I can do without the hyper-reactive steering rack that is typical of modern Volvos. The rotation is super light and offers almost no rotational resistance, so those used to wrestling their steering wheel will find themselves over-rotating and over-correcting their angles quite often. This Volvo requires a bit more finesse of the wheel, but at least it ensures arm strength isn’t a prerequisite to pilot one. The good news is that unlike other PHEVs, the regenerative brakes here are quite similar to regular hydraulic examples, and don’t feel like you’re pressing on a springboard. They are very linear in feel, and don’t need any practice to nail down a consistently smooth stop.
Volvo interiors are luxury-oriented but focus on minimalism and simplicity. Think less of IKEA, and not so much West Elm, but more of Structube. The special wool upholstered seats here are a nice touch - Volvo calls it Tailored Wool. Not only are they less prone to temperature extremities, but they look damn good. Toyota uses this material on their Japan-only Century model as well. You can spec the material with heated seats, but you cannot add on ventilated seats. The wool might need some extra upkeep, though, especially from stains, pet fur, and Big Mac sauce. Our test vehicle with 6,000 km on the clock already had a lot of fluff and lint on the wool surface. Still looks fantastic.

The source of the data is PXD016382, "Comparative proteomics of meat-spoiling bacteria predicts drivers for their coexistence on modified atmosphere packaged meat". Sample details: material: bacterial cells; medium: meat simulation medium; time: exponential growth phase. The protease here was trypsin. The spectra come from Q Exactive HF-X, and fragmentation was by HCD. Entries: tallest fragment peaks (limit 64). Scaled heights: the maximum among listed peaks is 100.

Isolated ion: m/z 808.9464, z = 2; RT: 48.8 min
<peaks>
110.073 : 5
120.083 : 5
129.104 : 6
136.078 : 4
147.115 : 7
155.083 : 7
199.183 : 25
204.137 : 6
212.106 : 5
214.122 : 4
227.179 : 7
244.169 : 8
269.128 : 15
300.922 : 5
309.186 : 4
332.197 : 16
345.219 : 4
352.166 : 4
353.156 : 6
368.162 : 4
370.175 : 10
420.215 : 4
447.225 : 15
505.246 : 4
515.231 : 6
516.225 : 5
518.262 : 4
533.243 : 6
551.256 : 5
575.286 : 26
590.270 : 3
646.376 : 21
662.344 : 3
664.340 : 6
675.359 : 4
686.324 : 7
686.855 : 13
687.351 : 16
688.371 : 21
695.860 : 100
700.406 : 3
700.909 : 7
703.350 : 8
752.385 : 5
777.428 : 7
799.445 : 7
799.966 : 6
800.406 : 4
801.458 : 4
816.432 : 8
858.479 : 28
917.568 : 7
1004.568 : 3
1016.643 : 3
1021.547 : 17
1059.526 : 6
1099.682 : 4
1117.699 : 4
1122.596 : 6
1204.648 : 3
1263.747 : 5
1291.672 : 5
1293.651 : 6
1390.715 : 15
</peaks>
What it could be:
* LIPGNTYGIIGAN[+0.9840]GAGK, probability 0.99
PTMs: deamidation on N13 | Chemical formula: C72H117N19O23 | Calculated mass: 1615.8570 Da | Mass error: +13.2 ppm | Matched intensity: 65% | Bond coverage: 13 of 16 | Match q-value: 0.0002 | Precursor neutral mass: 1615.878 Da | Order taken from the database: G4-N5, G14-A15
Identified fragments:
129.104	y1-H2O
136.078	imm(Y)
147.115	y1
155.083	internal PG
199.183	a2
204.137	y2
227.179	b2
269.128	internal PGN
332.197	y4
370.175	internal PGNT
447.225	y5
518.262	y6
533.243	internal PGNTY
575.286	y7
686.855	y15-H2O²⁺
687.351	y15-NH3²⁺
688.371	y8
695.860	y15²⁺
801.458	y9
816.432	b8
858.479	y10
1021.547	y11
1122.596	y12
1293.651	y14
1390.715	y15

The touchscreen is a focal point of the interior. It may be fingerprint laden but it’s vibrant, high-definition, and offers one of the cleanest 360-degree camera views in the business. A crystal gear knob made by a Swedish company named Orrefors is exclusive to the Inscription model, and this rounded obelisk that looks like a paper weight feels nice to hold, though its shifting mechanism might be a little different than what you are used to. Alongside the conventional Park button, you tap the shifter up twice to hit Reverse, and tap the shifter down twice to hit Drive. Wherever you push the shifter, it will always bounce back to its neutral position.
Once the XC90 becomes fully electric, I wouldn’t be surprised to see it become Volvo’s most popular model. For now, the small but usable electric range should appeal to a select few. Those that demand more range should stick around a little longer. Volvo has a bright future.
Model: 2021 Volvo XC90 T8 Inscription Expression T8 eAWD
Paint Type: Birch Light
Base Price: $77,600
Price as Tested: $83,650
Length/Width/Height (mm): 4,950 / 2,008 / 1,776
Engine: 2.0-litre turbocharged and supercharged four-cylinder + electric battery and motor/generator
Horsepower: 400 hp combined @ 5,700 rpm
Torque: 472 lb-ft combined @ 2,200 - 5,400 rpm
Transmission: 8-speed automatic
Engine & Drive Configuration: Front engine, AWD
Claimed Electric-only Range: 29km
Observed Electric-only Range: 35km